Opportunities and Challenges of Telehealth in Remote Communities: Case Study of the Yukon Telehealth System

JMIR Med Inform. 2019 Nov 1;7(4):e11353. doi: 10.2196/11353.


Background: Telehealth has been shown to improve access to health care and to reduce costs to the patient and health care system, especially for patients living in rural settings. However, unique challenges arise when implementing telehealth in remote communities.

Objective: The study aimed to explore the current use, challenges, and opportunities of the Yukon Telehealth System. The lessons learned from this study were used to determine important factors to consider when attempting to advance and expand telehealth programs in remote communities.

Methods: A mixed methods approach was used to evaluate the Yukon Telehealth System and to determine possible future advances. Quantitative data were obtained through usage logs. Web-based questionnaires were administered to nurses in each of the 14 Yukon community health centers outside of Whitehorse and patients who had used telehealth. Qualitative data included focus groups and semistructured interviews with 36 telehealth stakeholders.

Results: Since 2008, there has been a consistent number of telehealth sessions of about 1000 per year, with clinical care as the main use (69.06% [759/1099] of all sessions in 2015). From the questionnaire (11 community nurses and 10 patients) and the interview data, there was a consensus among the clinicians and patients that the system provided timely access and cost savings from reduced travel. However, they believed that it was underutilized, and the equipment was outdated. The following 4 factors were identified, which should be considered when trying to advance and expand a telehealth program: (1) patient and clinician buy-in: past telehealth experiences (eg, negative clinician experiences with outdated technology) should be considered when advancing the system. Expansion of services in orthopedics, dermatology, and psychiatry were found to be particularly feasible and beneficial in Yukon; (2) workflow: the use and scheduling of telehealth should be streamlined and automated as much as possible to reduce dependencies on the single Yukon telehealth coordinator; (3) access to telehealth technology: clinicians and patients should have easy access to up-to-date telehealth technology. The use of consumer products, such as mobile technology, should be leveraged as appropriate; and (4) infrastructure: the required human resources and technology need to be established when expanding and advancing telehealth.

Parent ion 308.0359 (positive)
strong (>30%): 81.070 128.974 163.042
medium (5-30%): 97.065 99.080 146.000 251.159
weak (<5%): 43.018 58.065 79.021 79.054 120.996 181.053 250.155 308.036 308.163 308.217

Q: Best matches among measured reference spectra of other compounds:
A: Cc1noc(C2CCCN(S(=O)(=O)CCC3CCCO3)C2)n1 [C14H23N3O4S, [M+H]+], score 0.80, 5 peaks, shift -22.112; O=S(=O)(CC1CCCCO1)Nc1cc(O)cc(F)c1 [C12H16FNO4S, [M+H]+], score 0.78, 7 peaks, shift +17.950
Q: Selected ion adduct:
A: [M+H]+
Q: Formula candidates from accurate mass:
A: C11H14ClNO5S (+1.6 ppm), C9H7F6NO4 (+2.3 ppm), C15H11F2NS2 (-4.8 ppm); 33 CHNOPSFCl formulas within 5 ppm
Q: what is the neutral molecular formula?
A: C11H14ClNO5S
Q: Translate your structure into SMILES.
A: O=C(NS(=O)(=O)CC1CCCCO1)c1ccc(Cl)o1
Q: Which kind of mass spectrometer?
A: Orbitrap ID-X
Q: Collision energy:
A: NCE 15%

Conclusions: While clinicians and patients had generally positive perceptions of the Yukon Telehealth System, there was consensus that it was underutilized. Many opportunities exist to expand the types of telehealth services and the number of telehealth sessions, including the expansion of services in several new specialty areas, updating telehealth equipment to streamline workflows and increase convenience and uptake, and integrating novel technologies. The identified barriers and recommendations from this evaluation can be applied to the development and expansion of telehealth in other remote communities to realize telehealth's potential for providing efficient, safe, convenient, and cost-effective care delivery.

Keywords: Yukon territory; health care systems; medical informatics; program evaluation; remote consultation; telehealth; telemedicine.